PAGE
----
Cyber criminals are using Facebook's own platform to run scams about the tech giant's new cryptocurrency
Several groups and pages seen by The Independent offer visitors the opportunity to buy, sell and trade Libra, usually in exchange for other cryptocurrencies like bitcoin. Some of the groups have several hundred members and have been active since before Facebook officially announced Libra on 17 June.
The pages provide links to official-looking websites, as well as email addresses through which to enquire about purchasing Libra using a credit or debit card. Facebook warned that the cryptocurrency is not yet available to buy and that any site or page offering to sell it is a hoax.
A spokesperson for Libra said they were aware of the scam pages and were working with Facebook to take them down. Facebook told The Independent: “Facebook removes ads and pages that violate our policies when we become aware of them, and we are constantly working to improve detection of scams on our platforms.”
Despite their detection systems, some of the pages were being advertised across Facebook, meaning the social network was receiving money from the scammers.
It is not the first instance that cyber criminals have sought to profit from the newly-announced cryptocurrency, with security researchers from Digital Shadows uncovering more than 100 web domains relating to Libra and its associated digital wallet Calibra in June.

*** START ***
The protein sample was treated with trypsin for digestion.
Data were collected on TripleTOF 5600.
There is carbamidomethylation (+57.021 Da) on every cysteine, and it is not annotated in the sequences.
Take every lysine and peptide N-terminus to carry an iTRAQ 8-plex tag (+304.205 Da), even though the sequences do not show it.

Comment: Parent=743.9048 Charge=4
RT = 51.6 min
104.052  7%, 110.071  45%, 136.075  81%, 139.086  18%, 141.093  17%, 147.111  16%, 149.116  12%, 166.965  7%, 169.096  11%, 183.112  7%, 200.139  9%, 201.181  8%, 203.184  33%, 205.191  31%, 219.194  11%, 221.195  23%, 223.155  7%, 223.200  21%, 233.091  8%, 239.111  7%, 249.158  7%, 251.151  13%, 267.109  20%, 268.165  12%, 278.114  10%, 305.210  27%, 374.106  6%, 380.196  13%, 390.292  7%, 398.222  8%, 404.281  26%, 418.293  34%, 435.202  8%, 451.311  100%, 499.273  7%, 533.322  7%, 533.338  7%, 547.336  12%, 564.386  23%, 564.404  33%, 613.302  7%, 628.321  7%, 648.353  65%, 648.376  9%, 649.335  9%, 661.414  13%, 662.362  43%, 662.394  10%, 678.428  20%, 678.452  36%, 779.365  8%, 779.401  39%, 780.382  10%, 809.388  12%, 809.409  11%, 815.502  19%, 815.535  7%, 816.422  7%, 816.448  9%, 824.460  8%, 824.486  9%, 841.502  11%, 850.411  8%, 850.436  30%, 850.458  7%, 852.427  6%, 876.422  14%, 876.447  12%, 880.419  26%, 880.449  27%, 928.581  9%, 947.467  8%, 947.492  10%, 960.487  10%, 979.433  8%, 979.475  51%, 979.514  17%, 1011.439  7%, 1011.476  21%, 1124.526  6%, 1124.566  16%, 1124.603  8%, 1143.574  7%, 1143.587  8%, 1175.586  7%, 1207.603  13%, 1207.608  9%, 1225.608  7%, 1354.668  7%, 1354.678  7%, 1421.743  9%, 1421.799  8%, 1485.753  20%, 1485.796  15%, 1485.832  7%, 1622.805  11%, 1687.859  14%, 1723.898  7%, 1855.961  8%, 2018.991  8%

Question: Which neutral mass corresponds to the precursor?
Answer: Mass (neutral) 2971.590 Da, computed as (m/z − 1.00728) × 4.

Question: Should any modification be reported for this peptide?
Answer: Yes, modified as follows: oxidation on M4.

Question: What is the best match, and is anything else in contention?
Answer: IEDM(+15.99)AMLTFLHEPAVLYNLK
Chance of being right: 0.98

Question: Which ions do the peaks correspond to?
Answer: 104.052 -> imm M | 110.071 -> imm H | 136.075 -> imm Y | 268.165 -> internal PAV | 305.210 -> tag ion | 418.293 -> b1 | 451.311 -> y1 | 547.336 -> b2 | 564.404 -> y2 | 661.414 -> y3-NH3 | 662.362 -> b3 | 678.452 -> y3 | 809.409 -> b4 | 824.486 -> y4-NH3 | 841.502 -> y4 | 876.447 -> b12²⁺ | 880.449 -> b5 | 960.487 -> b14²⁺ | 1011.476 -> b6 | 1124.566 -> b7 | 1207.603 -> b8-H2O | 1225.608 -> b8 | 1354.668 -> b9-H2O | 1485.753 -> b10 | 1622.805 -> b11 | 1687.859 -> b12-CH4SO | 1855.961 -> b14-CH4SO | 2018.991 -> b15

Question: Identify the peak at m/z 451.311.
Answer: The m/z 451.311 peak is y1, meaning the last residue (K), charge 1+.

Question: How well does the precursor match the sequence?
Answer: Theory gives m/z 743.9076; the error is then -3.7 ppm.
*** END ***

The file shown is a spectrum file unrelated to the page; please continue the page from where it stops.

Similar to the Facebook scam pages, the websites use the logos and fonts associated with the Libra cryptocurrency in order to convince visitors that they are legitimate.
Scams have plagued the nascent cryptocurrency industry in recent years, with cyber criminals seeking to exploit victims hoping to make a quick profit despite having little understanding of how digital tokens work.
Libra scams were one of the main concerns raised by US lawmakers when Libra boss David Marcus appeared before Congress in July.
In response to the Libra scam pages proliferating across Facebook, security experts have issued advice on how to avoid being duped by cyber criminals.
“As with any online transaction, particularly those involving large amounts of cash or cryptocurrency, individuals should be aware of the Financial Conduct Authority (FCA) guidelines on financial advice,” Carl Wearn, head of e-crime for cloud computing firm Mimecast, told The Independent.
“That can be done by looking at the Financial Services Register on the FCA website. In this instance, would-be investors should ask themselves: Are you sufficiently satisfied that if there are issues with your investment there is recourse to a regulatory system and a return of at least some of your money?”
He added: “Always consider opportunities that promise an investment return with the following in mind – if it sounds too good to be true, it is too good to be true.”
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